Summer league practice didn’t last a week, and A.J. Hammons has already grown tired of folks talking about him having a low motor.
It’s the bad rap Hammons was tagged with at Purdue. And it’s the bad rap that has followed him to Dallas, where the 7-foot center is a wide-eyed rookie for the Mavericks.
So how does Hammons, who signed his contract with the Mavericks on Friday, shake off a label that he doesn’t really care for?
“Yeah, I get tired of it,” he said. “But it’s just something you’ve got to work on and go show them that you’re getting better.”
Hammons hopes to begin showing the Mavericks in live games how much he’s progressed when they play the Miami Heat at 9 p.m. Saturday in summer league play in Las Vegas.
How long does he go without being tired, and what can he do and what is he doing when he’s out there, and what’s his activity level?
Mavericks assistant coach Jamahl Mosley
“I really just want to see how his intensity level sustains, because that’s what we’re talking about with him,” Mavericks summer league coach Jamahl Mosley said. “You can’t ask him and say, ‘Hey do this, do that,’ and 20 different things.
“If the one thing that we’re questioning or wondering about is the motor and the level of intensity, I’m going to focus on that. How long does he go without being tired, and what can he do and what is he doing when he’s out there, and what’s his activity level? Those types of things are going to be what I’m focusing most on because the skill set he has.”
Hammons averaged 15 points, 8.2 rebounds and 2.5 blocks last season for the Boilermakers. Despite that solid showing, Hammons slid to the Mavs at the 46th pick of the second round.
“I would say I was overlooked, but I had a couple of questionable things,” Hammons said. “But like I say, everything happens for a reason. You’ve just got to go out there and play with a chip on your shoulders.”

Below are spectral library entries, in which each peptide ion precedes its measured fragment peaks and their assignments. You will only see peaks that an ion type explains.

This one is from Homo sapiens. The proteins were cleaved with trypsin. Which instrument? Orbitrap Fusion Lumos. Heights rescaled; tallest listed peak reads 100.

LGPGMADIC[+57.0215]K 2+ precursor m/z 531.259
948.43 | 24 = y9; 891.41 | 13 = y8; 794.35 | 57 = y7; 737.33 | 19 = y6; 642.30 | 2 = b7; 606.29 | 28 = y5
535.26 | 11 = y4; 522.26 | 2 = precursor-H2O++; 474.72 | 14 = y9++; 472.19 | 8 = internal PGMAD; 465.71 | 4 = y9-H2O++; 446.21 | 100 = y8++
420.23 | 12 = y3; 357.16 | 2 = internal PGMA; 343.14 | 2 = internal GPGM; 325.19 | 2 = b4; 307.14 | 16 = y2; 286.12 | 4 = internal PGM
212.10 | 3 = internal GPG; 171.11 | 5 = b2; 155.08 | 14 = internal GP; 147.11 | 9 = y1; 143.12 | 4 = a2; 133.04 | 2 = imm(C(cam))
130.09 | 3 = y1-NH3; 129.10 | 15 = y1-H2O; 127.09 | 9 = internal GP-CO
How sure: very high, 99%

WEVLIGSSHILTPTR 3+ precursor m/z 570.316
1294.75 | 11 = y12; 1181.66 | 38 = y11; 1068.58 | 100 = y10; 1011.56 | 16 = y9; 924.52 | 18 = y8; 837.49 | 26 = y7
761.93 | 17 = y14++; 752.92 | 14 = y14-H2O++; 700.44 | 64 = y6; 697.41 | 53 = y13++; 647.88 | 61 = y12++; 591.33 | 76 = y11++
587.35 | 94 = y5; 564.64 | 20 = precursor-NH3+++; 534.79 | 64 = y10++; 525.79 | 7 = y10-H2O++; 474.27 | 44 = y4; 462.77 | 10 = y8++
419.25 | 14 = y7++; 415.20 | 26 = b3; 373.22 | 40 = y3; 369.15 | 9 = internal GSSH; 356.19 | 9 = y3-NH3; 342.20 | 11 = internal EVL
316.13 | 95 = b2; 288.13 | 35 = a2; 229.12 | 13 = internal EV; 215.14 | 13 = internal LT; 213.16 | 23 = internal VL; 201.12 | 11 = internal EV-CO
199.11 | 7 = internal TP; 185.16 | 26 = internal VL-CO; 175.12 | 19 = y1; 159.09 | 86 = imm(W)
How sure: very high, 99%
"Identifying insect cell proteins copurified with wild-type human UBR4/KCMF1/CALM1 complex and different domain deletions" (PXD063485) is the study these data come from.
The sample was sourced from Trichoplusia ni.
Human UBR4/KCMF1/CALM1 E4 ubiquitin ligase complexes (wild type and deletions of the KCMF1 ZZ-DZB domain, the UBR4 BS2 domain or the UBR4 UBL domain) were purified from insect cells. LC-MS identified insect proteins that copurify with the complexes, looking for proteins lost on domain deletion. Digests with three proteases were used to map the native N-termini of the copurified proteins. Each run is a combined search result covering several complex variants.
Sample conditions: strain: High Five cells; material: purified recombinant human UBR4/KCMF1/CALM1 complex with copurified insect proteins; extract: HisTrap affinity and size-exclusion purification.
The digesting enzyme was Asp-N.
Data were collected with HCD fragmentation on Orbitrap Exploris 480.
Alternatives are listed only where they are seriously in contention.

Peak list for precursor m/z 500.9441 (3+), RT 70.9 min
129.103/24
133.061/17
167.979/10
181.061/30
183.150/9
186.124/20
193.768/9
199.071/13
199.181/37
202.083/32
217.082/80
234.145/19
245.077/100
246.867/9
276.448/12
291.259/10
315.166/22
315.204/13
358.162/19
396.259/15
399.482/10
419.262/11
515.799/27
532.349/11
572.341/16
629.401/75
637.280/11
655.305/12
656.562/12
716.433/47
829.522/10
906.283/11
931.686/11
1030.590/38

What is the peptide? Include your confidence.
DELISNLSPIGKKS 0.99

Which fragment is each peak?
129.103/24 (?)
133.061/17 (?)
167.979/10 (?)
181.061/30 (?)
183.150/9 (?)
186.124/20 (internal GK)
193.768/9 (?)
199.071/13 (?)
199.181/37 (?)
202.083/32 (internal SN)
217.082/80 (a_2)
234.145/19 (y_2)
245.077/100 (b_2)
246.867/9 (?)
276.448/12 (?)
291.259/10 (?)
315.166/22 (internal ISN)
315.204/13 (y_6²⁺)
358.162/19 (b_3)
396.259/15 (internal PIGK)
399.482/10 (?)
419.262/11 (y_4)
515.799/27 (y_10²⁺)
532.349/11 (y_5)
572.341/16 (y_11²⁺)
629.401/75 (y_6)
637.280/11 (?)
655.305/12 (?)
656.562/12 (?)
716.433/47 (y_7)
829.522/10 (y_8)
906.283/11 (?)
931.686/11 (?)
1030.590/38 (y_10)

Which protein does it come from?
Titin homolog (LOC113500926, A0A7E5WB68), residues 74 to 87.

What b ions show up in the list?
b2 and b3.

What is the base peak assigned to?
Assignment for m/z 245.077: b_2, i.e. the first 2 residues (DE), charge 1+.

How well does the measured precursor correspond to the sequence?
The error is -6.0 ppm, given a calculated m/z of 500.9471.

Former Mavericks forward Brian Cardinal, who also played at Purdue, gave Hammons two thumbs up. Hammons played four years at Purdue.
His skill is undeniable, he can score, he can rebound, and he can block shots. He’s going to have a long NBA career.
Mavericks owner Mark Cuban
“He’s got a rap for being a little bit lackadaisical,” owner Mark Cuban said of Hammons. “But like Brian said, he’s so competitive that when guys start beating on him, all of that goes away.
“His skill is undeniable, he can score, he can rebound, and he can block shots. He’s going to have a long NBA career.”
Hammons was the Big Ten Defensive Player of the Year, first-team All-Big Ten, and honorable mention All-American last season.
“I think for him to be good for us he’s going to have to be very defensively inclined, he’s going to have to focus a lot on defense and understand positioning and when to help and not to help,” Mosley said. “But he has a very good IQ, so I think he’ll be OK.”
Protecting the rim has become second nature to Hammons.
“I’m just trying to stick with that,” Hammons said. “Other than that, the offense will come.”
I think he gets it — I really do think he’s going to get it.
So will Hammons’ ability to shed that low-motor tag.
“They say he didn’t have a great motor, but one thing about it is, most guys that they say don’t have a motor don’t understand that they don’t have a motor,” Mosley said. “But I think he understands that, so he’s gotten half the battle already because he understands where he needs to be.
“But he also has to understand that the level that he thinks he needs to be, there’s going to be another level that he’s going to have to go to, because that’s just the other side of the curb that he’s going to have to see, which is great. But I think he gets it — I really do think he’s going to get it.”